Flow

Had a lovely work day on Tuesday. Holly was here and Glo visited too, it’s been a couple months since we had everyone together. Then my friend Amanda visited in the evening, so I carried on pearling then too. Got close to a little bit of a flow. Whether with corsetmaking or horses or studying, I’m always seeking out that flow state. I suppose we all are.

The state of flow happens under very specific conditions – when we encounter a challenge that is testing for our skills, and yet our skills and capacities are such that it is just about possible to meet this challenge. So both the challenge and the skills are at high levels, stretching us almost to the limit.

If challenges exceed skills, one can become anxious. If skills exceed challenges, we usually become bored (like bright kids at school). Neither of these two cases result in flow.

My work is about both creating an aesthetic – a picture – and experiencing flow. If a design doesn’t fulfil both of those needs, I find it unsatisfying. Ultimately, this is why I downsized my work this year.

Autotelic activities. Intrinsically motivated experiences where time distorts, the self dissipates, you’re functioning at the edge of your abilities, you have clarity of purpose, focus, control, and your actions and awareness are merged. That is, you inhabit your body in a different way to usual. I wonder if non-human animals can experience something like flow. Perhaps when they’re playing or perhaps, for those horses who do genuinely love their jobs, when they’re functioning at capacity going cross-country and the like.

Oh, which reminds me, I never officially mentioned on the Sparklewren blog that I am now a horse owner once again! I found Skye at the beginning of the month and quickly decided that I liked her enough to take a chance on the whole thing. I had been looking, but hadn’t really expected to buy something until winter or beyond. But there she was, quiet and aloof and a tiny bit wild, having done next to nothing for the past few years (save a couple of foals and very occasional riding), and I just really liked her.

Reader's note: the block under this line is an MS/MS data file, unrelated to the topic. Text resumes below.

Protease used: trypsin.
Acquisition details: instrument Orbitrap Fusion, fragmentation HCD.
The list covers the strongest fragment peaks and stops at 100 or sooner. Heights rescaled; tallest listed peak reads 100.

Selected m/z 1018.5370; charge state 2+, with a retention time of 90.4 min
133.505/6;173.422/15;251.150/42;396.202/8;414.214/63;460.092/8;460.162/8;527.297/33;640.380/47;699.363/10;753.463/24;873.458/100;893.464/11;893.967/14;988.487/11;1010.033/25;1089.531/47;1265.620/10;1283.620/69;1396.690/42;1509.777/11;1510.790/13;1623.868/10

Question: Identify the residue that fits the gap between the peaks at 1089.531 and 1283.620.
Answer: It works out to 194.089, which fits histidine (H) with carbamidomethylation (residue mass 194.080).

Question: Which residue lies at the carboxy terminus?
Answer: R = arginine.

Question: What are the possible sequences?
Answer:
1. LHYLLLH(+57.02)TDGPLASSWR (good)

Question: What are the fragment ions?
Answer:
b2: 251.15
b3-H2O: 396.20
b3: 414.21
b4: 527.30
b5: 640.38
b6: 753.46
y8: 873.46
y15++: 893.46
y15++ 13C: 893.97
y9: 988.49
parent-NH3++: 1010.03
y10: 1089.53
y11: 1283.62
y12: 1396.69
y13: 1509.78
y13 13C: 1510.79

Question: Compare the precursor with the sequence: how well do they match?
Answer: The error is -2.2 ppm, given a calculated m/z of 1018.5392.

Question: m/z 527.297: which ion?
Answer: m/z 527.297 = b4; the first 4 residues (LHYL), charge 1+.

Three weeks on and she’s settling very nicely. We’re taking it all very slow. Lots of general handling and in-hand work in a bid to get her weight down, her posture improved, and her mind calm. I feel like it’s working, but it’s early days.

“Nothing ever is, but all things are becoming.” – Plato. And what was that principle about knowledge I heard recently…? That if you’re not actively improving you are sliding backwards. There is no such thing as stasis. So for my work I need to be doing projects that continue to have me operating close to my limits. And for Skye, we need to be doing activities that gently challenge her physical and emotional comfort zones. But that’s the crux in both instances, letting the challenge be only gentle. Too far beyond your skill level you will become disheartened or anxious. Too far outside of your emotional comfort zone you will panic. Knowing when to push and when to let up, whether with yourself or another living creature, that’s the trick.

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